For many investors facing uncertain times, there is a clear dilemma rearing its head. If you build in flexibility and improved environmental performance to your schemes, or insist on that in the projects you back, enhanced investment returns will more than likely come your way. But are those elements affordable in a depressed property market?
The dilemma arises because everyone knows that environmental design is expensive, yes? Green equals greenbacks, right? Wrong, says UK architect Rab Bennetts, famous for schemes such as the Mint Hotel and New Street Square in London.
In the eyes of many investors and contractors, says Bennetts, a sustainable building is perceived as an expensive one, long before the potential benefits of reduced operating costs, enhanced marketability and increased energy efficiency and life expectancy are properly considered. In practice, he goes on, innovative building shapes and forms do not necessarily add substantially to construction costs and, notwithstanding aspirations to zero carbon development, the differential cost of delivering sustainable design as opposed to conventional structures is marginal.
“Yes, improved thermal or solar performance might require an increased spend on cladding”, he says, “but if this design decision means less capital is required for expensive building services systems and operational savings are realised, then the initial outlay is much less of a dilemma.”
But it is not only cost that has caused misconceptions for sustainable construction. There are historical misunderstandings that green buildings do not deliver higher rents or sale prices, though this is changing, if not on price then definitely on the ‘marketability’ of green buildings. Tenants are starting to demand green principles, and providers are responding. Happily, ‘sustainability’ is no longer a buzzword, says Bennetts, evident in the schemes developed by heavyweight companies British Land and Land Securities, which see the issue as a marketing tool delivering competitive advantage.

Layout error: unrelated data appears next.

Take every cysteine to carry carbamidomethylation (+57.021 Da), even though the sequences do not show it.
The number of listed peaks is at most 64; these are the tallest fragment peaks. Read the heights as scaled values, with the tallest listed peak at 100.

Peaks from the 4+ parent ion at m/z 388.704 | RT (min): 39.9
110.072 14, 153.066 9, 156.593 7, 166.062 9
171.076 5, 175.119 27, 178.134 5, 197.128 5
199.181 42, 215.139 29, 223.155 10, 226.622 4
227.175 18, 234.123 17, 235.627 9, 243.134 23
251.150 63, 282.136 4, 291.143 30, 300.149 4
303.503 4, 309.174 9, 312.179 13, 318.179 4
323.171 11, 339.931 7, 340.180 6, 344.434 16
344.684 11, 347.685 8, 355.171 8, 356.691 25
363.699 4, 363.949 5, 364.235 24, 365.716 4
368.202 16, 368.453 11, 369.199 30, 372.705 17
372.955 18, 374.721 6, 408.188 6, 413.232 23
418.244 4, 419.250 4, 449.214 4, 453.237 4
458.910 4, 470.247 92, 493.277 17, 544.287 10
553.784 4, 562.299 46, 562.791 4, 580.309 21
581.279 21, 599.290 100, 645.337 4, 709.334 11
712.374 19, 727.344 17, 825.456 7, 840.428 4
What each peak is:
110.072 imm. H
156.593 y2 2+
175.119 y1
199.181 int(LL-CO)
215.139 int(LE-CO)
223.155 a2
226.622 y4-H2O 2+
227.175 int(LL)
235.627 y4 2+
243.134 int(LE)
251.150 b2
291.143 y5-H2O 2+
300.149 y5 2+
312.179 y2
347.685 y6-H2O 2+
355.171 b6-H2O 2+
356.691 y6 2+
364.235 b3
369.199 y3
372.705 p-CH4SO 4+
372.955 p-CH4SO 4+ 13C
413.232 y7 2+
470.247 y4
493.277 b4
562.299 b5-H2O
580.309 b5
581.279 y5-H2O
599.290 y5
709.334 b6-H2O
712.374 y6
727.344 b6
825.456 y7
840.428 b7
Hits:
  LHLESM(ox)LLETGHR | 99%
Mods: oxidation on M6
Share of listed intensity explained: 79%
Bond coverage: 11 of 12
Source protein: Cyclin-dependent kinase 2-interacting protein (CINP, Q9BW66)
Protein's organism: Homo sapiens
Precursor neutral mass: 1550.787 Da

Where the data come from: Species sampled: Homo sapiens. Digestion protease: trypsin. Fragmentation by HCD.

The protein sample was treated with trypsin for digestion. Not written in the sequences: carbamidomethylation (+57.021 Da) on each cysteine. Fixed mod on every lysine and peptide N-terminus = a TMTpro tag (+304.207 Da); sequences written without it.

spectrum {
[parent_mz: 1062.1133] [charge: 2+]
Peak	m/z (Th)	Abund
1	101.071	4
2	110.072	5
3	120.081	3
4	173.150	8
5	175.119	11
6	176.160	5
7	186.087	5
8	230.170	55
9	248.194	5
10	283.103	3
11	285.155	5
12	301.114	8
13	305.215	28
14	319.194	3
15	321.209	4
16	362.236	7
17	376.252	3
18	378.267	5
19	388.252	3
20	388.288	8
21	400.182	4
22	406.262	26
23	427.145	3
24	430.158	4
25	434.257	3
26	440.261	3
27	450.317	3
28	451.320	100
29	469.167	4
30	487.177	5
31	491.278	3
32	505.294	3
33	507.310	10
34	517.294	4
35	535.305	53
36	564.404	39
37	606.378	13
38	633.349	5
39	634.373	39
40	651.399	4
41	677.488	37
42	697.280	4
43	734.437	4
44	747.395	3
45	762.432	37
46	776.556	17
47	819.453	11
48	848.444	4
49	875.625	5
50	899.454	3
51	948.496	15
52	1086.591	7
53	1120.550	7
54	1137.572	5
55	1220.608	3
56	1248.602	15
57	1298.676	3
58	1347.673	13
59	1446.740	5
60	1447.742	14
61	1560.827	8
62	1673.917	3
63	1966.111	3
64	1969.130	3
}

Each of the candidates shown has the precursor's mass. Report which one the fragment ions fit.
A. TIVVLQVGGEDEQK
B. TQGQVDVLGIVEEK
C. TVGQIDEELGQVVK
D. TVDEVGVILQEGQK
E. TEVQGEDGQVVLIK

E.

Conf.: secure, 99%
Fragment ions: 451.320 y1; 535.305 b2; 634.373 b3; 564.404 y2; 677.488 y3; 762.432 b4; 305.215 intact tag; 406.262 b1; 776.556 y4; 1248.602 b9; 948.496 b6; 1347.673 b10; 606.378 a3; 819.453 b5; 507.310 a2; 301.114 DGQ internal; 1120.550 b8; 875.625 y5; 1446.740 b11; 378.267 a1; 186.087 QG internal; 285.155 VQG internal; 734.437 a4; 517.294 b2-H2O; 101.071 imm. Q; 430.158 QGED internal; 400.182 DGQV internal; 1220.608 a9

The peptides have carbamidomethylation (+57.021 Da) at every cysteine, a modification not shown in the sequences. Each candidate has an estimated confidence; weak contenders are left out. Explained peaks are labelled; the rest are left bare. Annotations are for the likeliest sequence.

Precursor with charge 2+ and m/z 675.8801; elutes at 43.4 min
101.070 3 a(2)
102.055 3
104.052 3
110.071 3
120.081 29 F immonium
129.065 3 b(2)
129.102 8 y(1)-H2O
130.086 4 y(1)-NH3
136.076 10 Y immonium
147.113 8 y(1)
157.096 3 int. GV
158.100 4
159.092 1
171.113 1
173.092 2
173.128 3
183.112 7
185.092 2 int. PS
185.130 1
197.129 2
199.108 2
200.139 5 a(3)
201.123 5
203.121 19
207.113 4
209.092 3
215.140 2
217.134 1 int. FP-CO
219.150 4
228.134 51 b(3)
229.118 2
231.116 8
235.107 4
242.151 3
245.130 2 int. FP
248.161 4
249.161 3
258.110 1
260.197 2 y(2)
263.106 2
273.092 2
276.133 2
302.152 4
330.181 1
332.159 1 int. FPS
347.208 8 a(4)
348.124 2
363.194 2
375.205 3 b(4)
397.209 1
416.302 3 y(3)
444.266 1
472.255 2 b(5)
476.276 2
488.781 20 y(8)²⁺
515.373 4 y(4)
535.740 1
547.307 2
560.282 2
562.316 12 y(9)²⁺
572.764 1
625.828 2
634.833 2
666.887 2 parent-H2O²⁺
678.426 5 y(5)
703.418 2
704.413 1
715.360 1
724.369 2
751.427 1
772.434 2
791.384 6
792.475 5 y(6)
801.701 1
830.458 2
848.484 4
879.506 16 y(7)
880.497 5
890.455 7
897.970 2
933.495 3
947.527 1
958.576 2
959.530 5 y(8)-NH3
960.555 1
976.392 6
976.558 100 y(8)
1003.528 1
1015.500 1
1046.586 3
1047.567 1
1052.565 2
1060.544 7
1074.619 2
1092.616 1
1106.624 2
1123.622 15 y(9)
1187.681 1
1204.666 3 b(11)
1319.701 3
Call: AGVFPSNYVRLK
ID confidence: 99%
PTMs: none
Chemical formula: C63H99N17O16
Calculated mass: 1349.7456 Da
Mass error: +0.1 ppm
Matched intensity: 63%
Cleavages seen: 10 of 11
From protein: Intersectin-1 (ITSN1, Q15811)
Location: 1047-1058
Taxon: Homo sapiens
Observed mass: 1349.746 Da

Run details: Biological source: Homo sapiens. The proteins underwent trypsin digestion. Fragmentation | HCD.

The issue now also forms part of Corporate Social Responsibility, with developers responding to companies going beyond laws or planning guidance – but also because it makes business sense. This idea – that the tenant has changed considerably – hit home for Bennetts especially following the creation of New Street Square, his practice’s £200m scheme for Land Securities which was awarded the first BREEAM ‘Excellent’ building in the City of London.
“When the first tenant came to see New Street Square, the first question they asked concerned sustainability”, says Bennetts. “Why? Because there is a growing awareness that people want to work for green-conscious companies that take environmental impacts seriously. A green building can also increase comfort and productivity, reduce absenteeism and have a positive effect on staff wellbeing and retention.”
In stark contrast, Bennetts was recently asked to assess a corporate HQ which, in the face of spiralling energy costs and the embarrassment of a poor Display Energy Certificate in its lobby, is already “staring down the barrel of a major refurbishment less than 10 years on from its completion.”